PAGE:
- Michael McCarthy
Increasing the participation of patients in healthcare decision making may prolong the length of stays in hospital and increase the cost of care, a new US study has found. Extrapolating the study’s results to the national scale, the researchers concluded that patient participation could cost an extra $8.7bn (£5.7bn; €6.7bn) a year.
Three other studies published online at the same time by the journal JAMA Internal Medicine showed that, though some patients wanted a bigger role in their treatment decisions, doctors often failed to explain the pros and cons of interventions or to be candid with patients about prognoses.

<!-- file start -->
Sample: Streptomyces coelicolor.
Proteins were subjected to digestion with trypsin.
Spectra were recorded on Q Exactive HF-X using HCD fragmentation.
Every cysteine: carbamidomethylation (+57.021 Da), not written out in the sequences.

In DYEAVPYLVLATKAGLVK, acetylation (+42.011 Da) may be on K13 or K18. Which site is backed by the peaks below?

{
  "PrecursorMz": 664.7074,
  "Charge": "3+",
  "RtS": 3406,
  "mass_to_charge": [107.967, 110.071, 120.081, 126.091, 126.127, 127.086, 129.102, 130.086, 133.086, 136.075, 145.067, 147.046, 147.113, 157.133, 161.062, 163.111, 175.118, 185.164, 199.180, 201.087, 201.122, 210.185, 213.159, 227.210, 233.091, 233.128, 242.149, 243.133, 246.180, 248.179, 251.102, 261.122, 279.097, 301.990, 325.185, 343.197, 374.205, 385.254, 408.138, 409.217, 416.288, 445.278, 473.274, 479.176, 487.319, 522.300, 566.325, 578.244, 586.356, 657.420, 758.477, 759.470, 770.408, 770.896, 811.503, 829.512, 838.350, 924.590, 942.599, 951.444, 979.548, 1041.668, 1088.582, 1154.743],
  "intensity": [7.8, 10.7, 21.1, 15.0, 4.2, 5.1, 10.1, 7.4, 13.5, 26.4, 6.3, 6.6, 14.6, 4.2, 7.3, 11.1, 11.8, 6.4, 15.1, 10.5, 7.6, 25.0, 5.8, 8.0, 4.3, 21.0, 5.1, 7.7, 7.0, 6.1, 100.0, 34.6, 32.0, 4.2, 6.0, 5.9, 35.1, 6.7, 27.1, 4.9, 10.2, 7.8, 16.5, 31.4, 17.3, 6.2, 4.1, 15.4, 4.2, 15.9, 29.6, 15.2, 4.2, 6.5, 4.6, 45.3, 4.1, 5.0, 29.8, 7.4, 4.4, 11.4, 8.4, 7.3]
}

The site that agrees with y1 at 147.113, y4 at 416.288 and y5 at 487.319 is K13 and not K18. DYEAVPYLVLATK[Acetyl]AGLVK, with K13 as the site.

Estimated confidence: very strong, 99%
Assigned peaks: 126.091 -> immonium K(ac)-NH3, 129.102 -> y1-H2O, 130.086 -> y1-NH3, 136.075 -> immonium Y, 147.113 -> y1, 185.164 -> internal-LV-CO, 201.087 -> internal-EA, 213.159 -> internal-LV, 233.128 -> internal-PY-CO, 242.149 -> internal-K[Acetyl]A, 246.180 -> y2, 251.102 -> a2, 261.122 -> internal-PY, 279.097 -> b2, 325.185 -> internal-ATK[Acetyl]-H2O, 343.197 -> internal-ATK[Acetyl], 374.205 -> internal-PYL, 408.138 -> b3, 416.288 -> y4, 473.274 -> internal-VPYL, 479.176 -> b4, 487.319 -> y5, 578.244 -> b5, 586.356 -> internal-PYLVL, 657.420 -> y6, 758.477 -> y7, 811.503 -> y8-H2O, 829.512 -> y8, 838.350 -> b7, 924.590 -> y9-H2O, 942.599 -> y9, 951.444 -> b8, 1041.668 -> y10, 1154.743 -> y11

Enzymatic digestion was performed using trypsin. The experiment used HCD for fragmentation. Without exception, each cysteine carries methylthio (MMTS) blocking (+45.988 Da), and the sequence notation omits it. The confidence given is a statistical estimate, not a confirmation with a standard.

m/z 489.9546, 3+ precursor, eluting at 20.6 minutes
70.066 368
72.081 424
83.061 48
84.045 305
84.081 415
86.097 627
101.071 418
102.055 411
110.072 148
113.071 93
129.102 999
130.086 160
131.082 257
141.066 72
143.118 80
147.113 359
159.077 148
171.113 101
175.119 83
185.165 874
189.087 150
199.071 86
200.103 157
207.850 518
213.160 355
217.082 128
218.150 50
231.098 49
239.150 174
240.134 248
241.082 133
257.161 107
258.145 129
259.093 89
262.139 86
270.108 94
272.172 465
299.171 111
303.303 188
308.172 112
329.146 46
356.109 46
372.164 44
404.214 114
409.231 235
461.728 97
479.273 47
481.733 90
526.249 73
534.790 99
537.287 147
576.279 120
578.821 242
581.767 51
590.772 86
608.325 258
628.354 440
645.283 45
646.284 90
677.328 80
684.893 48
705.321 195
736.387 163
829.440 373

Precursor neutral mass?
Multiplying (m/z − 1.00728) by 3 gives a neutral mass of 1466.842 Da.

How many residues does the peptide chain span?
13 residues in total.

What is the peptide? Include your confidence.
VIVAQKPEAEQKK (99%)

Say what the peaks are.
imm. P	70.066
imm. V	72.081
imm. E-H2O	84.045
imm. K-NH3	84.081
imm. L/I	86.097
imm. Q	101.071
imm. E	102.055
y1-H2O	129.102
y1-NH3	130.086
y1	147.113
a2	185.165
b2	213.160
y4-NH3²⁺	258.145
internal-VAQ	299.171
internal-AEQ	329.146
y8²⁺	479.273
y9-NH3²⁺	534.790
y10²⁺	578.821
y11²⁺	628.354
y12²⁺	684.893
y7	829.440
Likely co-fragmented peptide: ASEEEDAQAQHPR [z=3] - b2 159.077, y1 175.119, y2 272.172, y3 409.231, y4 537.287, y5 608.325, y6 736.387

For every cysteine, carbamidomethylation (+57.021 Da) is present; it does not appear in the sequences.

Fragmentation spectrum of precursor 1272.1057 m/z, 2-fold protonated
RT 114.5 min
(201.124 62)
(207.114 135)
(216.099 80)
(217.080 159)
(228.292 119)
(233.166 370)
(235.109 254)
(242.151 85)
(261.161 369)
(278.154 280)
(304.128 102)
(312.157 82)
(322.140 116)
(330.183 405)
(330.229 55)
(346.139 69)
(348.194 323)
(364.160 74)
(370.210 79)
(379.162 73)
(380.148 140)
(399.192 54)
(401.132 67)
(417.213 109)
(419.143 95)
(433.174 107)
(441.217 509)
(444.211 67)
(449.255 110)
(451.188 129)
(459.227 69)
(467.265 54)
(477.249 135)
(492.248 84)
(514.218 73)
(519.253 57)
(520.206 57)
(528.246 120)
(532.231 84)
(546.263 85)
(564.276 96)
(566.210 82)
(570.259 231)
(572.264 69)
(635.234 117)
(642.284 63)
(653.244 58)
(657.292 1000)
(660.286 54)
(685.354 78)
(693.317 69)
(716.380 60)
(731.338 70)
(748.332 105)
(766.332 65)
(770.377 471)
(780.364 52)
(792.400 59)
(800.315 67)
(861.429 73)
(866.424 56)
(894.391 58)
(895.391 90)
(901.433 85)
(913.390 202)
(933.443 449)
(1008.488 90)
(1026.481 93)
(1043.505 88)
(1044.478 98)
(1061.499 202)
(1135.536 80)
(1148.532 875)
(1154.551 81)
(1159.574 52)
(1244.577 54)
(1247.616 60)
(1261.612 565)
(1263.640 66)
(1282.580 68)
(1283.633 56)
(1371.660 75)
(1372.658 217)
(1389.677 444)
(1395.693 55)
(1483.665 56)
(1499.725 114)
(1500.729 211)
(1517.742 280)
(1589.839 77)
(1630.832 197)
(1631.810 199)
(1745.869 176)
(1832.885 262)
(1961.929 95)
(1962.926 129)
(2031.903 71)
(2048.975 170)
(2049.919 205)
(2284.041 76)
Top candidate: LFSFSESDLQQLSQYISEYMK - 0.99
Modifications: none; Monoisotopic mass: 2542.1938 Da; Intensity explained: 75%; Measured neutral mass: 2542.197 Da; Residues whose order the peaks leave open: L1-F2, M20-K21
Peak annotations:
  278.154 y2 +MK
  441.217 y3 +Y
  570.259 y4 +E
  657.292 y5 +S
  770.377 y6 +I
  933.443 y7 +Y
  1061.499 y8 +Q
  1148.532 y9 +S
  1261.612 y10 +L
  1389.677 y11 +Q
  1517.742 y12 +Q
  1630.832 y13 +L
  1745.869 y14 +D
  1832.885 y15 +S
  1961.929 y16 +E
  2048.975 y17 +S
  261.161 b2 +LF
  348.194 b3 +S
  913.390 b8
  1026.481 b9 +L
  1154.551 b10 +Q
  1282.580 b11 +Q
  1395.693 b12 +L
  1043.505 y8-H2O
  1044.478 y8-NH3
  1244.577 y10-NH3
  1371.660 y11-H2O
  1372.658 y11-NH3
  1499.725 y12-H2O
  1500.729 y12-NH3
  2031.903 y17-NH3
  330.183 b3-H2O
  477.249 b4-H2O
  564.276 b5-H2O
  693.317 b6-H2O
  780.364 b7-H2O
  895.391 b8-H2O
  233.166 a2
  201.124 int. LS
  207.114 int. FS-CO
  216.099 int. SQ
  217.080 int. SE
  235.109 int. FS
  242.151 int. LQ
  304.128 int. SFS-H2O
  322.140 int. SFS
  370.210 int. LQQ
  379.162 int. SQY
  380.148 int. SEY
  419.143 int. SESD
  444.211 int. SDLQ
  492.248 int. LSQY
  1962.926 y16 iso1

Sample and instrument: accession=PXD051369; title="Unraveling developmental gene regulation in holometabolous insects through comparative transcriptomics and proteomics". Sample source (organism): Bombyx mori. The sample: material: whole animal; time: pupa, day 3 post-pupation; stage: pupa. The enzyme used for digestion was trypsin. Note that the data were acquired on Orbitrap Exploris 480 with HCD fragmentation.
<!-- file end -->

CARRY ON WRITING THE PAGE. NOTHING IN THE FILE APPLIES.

The first study, that showing the increased cost of decision sharing, gathered data from 21 754 patients admitted to the University of Chicago Medical Center. It found that 71% of patients said that they preferred to leave medical decisions to their physicians.1 Patients with higher educational levels and who had private insurance were more likely to say that they would like to take part in decision making. But after controlling for such factors as age, race or ethnicity, self reported health assessment, comorbidities, and admission diagnoses, the researchers found that patients keen on being involved in healthcare decision making had longer stays in hospital and higher hospital treatment costs.
Compared with the 8181 (38%) patients who had a strong desire to leave decision making in the hands of their doctors, the 6287 (29%) patients who …